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Aid and Poverty: A Complicated Causality

Aid and Poverty: A Complicated Causality

Several theorists conclude that aid directly affects poverty. This stems from the notion that certain countries need an external push of foreign capital to help them move out of the inescapable situations in which they find themselves . These circumstances, referred to as poverty traps, cause present incomes of individuals  to be lower than their future incomes. Some traps exist through no party’s direct fault like being landlocked and having harder access to water orlacking arable land for food, yet others are a result of the colonial period. While some regions were deemed viable settlement colonies and were heavily invested in by global powers, many, because of undesirable internal issues, were used as extractive states. This resulted in these nations not only being snubbed of resources needed to improve quality of life, but also being deprived of infrastructure, political institutions, and social services that positively contribute to economic development and poverty reduction. Either way, poverty traps cause endemic problems for regions which, because of hindered state capacities, cannot tackle them through free market or democratic policies. Aid, thusly, can serve as a quasi-catalyst for addressing these critical areas of underdevelopment, promoting economic growth, and allowing individuals to better themselves and live the lives they have reasons to value.

One issue proving the effect of aid on poverty is the nutrition trap facing South Asia. While this region doesn’t lack food, individuals have statistically not received the nutrients needed for proper development. The poor cannot afford necessary nutrient-rich foods, and because of their not eating properly they grow ill, perform worse at work, and go on to make less money; this is the poverty trap South Asians face. External efforts have addressed supply and demand issues regarding nutrition, and by investing in South Asia and providing food, the region has seen enormous payoffs. Not only have more individuals been able to work, but the mortality rates of women and children have decreased, improving female labor force participation, childhood education, and other externalities that are shown to efficiently combat poverty. Therefore, aid is seen as a determinant of experienced underdevelopment, stepping stones towards change for regions that by themselves cannot self-legislate.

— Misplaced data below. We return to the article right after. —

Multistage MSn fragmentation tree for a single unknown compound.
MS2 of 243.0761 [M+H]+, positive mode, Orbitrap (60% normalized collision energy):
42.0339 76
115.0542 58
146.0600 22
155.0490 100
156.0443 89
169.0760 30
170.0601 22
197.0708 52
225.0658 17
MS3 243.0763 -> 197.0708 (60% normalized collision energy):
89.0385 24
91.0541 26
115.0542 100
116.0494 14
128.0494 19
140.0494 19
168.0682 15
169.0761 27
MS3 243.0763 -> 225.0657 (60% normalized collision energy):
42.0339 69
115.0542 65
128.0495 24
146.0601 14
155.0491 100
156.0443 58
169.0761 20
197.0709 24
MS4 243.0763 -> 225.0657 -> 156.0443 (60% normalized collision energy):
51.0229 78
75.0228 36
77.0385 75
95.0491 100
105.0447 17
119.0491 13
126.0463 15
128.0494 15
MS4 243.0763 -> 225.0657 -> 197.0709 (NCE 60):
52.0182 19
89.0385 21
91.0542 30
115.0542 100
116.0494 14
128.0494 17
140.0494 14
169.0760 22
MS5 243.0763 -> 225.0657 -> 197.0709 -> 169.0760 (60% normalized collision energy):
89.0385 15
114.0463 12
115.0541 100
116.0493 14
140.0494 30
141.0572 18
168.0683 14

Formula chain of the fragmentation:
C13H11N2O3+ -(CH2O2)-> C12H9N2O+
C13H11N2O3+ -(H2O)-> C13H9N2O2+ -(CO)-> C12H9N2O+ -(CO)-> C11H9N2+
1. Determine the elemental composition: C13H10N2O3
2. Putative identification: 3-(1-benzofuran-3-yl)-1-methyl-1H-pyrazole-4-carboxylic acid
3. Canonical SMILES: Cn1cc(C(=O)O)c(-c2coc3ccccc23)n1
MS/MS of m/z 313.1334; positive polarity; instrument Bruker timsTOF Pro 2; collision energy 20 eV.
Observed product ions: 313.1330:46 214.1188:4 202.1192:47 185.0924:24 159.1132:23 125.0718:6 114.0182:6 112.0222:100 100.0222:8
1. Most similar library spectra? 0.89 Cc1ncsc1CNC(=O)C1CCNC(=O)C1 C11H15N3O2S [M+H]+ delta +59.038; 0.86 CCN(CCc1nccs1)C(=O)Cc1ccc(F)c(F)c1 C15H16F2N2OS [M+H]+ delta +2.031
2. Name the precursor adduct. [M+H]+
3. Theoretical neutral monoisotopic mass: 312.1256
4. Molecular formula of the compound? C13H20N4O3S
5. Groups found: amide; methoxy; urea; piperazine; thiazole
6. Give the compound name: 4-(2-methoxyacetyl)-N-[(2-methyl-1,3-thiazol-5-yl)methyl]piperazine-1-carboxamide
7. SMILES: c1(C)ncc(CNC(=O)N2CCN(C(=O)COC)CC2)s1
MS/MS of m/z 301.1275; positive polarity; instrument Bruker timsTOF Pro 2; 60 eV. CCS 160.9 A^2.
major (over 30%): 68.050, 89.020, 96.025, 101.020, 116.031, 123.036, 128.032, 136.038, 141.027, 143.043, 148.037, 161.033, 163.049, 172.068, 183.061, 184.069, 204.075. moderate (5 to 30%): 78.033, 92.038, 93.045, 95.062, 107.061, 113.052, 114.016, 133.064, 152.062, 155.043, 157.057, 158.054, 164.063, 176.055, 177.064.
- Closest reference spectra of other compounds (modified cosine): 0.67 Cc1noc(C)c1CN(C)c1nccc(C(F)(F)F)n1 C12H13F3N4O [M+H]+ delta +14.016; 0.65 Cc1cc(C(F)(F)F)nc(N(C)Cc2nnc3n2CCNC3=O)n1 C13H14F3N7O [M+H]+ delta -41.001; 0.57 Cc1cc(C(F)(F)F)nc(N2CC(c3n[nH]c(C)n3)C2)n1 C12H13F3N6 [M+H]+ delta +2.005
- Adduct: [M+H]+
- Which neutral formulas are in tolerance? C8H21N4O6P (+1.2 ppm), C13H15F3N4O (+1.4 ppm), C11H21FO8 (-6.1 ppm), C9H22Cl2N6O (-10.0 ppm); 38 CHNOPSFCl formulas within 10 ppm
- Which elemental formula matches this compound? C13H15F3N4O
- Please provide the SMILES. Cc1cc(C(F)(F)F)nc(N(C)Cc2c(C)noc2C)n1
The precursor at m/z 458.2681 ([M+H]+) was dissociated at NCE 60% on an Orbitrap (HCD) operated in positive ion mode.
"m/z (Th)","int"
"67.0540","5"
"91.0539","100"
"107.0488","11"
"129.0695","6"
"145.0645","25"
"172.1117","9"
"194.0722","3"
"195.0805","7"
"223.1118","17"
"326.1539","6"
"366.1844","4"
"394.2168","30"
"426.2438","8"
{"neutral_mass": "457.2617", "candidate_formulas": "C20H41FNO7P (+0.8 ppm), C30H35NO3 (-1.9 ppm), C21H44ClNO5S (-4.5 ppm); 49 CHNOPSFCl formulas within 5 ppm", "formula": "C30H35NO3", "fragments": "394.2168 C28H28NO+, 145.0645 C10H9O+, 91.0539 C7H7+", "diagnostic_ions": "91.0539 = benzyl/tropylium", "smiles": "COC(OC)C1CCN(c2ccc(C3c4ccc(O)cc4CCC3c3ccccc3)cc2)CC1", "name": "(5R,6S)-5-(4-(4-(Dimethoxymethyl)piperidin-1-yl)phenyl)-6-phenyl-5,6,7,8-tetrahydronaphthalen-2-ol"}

Though many believe this linear causality, the relationship is more complex. There exists reverse causality and selection bias concerns. These problems contribute to the larger issue of endogeneity, which occurs when the treatment variable is not random; the “X” variable is not independent of “Y,” which prevents this linear causality from being determined. Looking at reverse causality we can see that poverty, our dependent variable, is not exclusively following, or changing, as aid changes. Rather, existing poverty can be the determinant of the aid a region receives. This can be understood by acknowledging the motives donors have when providing aid. As many external agencies and affiliates hold certain ethnocentric preconceptions about what poverty is, aid is most typically given to regions that greatly contrast Western models in terms of economic and political structures which are, quite notably, the poorest ones. (Escobar). While aid can be seen as being affected by, rather than affecting, global poverty, these external motives of donors provide further context for the variables’ relationship.